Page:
Although the BCCSAP time and again highlights the success of Bangladesh in community-based approach, the document itself focuses more on the technical and infrastructural aspects than the social and political aspects of community-based adaptation. Research and knowledge management envisioned in the BCCSAP does not clarify whether and how the advanced knowledge and know-how of the experts will blend with the local-level knowledge and know-how of ordinary community members. Creating, fostering and disseminating knowledge on climate change adaptation needs to be based on a trans-disciplinary and participatory approach. A salutary aspect of the strategy is the inclusion of gender lens in framing the adaptation programmes. The BCCSAP programme for awareness raising and public education as well as the programme for strengthening human capital may be expanded to ensure local capacity-building, stronger participation and two-way knowledge exchange for fruitful cooperation across international, national, and local scales on adaptation. For food security programme, the local coping strategies of most fragile groups need to be integrated with the adaptation strategy proffered by experts and stakeholders.
In the same vein, the NAPA's priority list of 38 measures focuses more on the immediate, pressing issues. The immediate interventions need to synthesize with longer-term issues, such as submergence of the coastal area by 2050. Introduction of drought or flood-resistant crops and salinity-proof crops is an important step forward, but such steps need to be aligned with local realities such as shrimp and crab-firming, the landholding patterns, and local power relations. Climate change adaptation needs as much hardware (infrastructure and technology), software (knowledge and know-how), as it needs orgware (organisational and institutional aspects, networks, and so on).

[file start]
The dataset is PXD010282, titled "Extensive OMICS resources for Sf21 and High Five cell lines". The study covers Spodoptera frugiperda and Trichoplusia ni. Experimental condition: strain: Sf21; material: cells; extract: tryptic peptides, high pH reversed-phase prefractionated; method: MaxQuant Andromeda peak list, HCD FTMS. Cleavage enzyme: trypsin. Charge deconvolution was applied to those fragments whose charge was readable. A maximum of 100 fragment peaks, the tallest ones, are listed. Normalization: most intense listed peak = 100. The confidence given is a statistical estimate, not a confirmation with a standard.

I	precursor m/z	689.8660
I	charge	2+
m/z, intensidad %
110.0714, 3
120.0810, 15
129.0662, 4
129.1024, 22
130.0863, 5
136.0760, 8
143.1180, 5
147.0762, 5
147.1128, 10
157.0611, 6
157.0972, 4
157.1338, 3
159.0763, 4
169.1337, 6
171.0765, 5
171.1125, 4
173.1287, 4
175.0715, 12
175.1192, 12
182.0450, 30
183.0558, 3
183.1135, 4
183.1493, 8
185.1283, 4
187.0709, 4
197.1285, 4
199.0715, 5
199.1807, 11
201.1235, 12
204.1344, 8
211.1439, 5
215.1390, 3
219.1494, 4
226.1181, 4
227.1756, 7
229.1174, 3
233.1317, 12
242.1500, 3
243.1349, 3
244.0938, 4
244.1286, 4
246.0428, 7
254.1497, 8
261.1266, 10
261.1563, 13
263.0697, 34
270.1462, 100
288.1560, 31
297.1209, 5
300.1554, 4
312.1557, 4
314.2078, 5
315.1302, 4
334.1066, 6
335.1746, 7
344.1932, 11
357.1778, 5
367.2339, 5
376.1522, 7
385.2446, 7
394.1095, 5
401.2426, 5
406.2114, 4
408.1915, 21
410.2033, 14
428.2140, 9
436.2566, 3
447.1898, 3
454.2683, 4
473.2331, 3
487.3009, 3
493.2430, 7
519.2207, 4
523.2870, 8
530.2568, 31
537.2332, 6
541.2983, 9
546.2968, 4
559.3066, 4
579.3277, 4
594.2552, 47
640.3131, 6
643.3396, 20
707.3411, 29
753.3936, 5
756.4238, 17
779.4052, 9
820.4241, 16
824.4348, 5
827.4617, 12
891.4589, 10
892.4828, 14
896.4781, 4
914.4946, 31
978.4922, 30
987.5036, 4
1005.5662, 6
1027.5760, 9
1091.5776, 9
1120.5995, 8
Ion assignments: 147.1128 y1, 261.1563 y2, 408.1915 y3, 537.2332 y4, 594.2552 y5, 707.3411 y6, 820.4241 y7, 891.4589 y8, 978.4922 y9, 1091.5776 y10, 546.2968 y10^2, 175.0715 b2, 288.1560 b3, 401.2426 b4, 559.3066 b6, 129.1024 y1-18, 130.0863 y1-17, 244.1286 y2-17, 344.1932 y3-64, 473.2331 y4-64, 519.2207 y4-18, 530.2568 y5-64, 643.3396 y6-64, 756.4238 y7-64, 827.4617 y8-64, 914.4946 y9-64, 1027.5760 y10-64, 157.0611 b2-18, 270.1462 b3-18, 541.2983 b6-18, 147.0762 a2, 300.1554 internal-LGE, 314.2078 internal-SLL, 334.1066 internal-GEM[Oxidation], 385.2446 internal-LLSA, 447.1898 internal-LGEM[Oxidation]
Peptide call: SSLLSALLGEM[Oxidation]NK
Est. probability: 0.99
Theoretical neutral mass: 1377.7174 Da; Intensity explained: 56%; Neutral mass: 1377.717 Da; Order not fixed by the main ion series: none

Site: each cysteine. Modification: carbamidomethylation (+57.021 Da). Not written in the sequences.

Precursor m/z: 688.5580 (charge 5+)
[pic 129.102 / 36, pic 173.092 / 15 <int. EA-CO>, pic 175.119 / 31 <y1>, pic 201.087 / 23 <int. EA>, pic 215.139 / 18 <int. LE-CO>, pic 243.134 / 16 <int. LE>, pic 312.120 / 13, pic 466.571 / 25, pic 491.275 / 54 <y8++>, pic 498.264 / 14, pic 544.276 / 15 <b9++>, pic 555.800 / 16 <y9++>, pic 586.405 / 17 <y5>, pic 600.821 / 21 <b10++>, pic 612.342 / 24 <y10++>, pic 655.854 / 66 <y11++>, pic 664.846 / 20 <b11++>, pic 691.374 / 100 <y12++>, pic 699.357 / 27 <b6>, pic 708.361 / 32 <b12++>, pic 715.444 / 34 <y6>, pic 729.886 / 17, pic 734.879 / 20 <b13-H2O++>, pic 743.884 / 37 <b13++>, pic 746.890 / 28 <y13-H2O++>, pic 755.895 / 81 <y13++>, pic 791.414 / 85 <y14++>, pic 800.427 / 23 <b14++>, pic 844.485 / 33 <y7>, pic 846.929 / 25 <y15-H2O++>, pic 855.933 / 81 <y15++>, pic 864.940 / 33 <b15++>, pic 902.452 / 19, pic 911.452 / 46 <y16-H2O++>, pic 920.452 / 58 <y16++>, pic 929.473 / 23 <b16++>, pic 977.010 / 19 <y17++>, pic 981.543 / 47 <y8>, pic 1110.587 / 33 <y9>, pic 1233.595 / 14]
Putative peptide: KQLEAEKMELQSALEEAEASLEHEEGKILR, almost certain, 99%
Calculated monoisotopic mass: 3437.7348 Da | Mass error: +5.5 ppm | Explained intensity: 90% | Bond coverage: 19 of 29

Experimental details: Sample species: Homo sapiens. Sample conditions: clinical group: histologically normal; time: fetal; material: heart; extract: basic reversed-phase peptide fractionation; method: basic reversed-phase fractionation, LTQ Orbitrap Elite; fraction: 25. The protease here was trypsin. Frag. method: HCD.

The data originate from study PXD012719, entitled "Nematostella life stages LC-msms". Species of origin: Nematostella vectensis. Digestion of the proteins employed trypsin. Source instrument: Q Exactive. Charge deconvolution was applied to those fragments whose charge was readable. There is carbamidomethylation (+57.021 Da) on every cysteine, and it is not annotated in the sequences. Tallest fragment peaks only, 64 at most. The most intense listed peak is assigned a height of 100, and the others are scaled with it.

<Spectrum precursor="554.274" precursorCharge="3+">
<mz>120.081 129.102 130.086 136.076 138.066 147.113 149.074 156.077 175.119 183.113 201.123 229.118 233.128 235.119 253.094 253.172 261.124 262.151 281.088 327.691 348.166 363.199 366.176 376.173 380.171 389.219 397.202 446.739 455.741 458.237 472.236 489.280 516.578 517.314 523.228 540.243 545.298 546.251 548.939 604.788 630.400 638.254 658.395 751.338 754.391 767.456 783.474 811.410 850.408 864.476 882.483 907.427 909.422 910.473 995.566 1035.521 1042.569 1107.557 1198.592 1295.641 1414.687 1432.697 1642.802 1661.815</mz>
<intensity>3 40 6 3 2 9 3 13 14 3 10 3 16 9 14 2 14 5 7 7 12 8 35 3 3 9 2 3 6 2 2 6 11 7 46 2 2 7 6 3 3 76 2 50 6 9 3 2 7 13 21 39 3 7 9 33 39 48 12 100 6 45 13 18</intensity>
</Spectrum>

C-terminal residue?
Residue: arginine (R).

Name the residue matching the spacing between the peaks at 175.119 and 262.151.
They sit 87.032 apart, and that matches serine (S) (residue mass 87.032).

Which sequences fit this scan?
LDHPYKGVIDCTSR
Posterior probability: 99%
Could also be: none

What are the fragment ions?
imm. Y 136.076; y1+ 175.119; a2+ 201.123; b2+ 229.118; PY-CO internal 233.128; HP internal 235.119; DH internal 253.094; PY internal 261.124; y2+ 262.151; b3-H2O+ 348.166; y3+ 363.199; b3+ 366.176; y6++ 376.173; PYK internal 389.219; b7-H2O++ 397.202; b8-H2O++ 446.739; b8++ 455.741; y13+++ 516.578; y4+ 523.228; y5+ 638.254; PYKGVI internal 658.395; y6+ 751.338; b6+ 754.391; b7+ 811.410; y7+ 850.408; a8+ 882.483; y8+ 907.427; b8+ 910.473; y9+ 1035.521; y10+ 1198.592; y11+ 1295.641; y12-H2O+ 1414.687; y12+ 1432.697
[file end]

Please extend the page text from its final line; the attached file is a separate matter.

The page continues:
A core issue with the climate change adaptation strategy in Bangladesh is policy harmonisation. Different thematic, multi-sectoral and sectoral policies, plans and strategies often lack synchrony and coordination. Sectoral policies rather than national climate change strategies drive the preparation process. The Power Sector Master Plan 2010 of Bangladesh was planned after NAPA and BCCSAP. But reflection of these policies in making this master plan was inadequate. According to this plan, fuel composition ratio in electricity generation as of 2030 would be 50 per cent to coal. Coal-based power plant is anticipated to increase the amount of CO2 emission. The BCCSAP merely mentions that there would be clean coal technologies. Developed countries are shelving off coal-based power plants and replacing them by renewable energy. The Bangladesh government should also follow their footsteps and make plans and policies in transiting towards a more climate-friendly growth path.
The world is closely keeping tabs on how Bangladesh as an adaptation pioneer goes forward handling environmental change. The pledge of the World Bank is certainly an important step in strengthening international financial support to help the South Asian country adapt to the all-too-real hazards of climate change. However, a number of analysts point out that Bangladesh should seek grant rather than loan as its legitimate claim from polluters. The message is: Bangladesh needs to secure its due share of support that the international community is bound to extend. Within itself, Bangladesh needs to ensure across-the-board commitment towards continuity of policy and strategies for climate change adaptation so that the future of our progeny are not held hostage to political vicissitudes.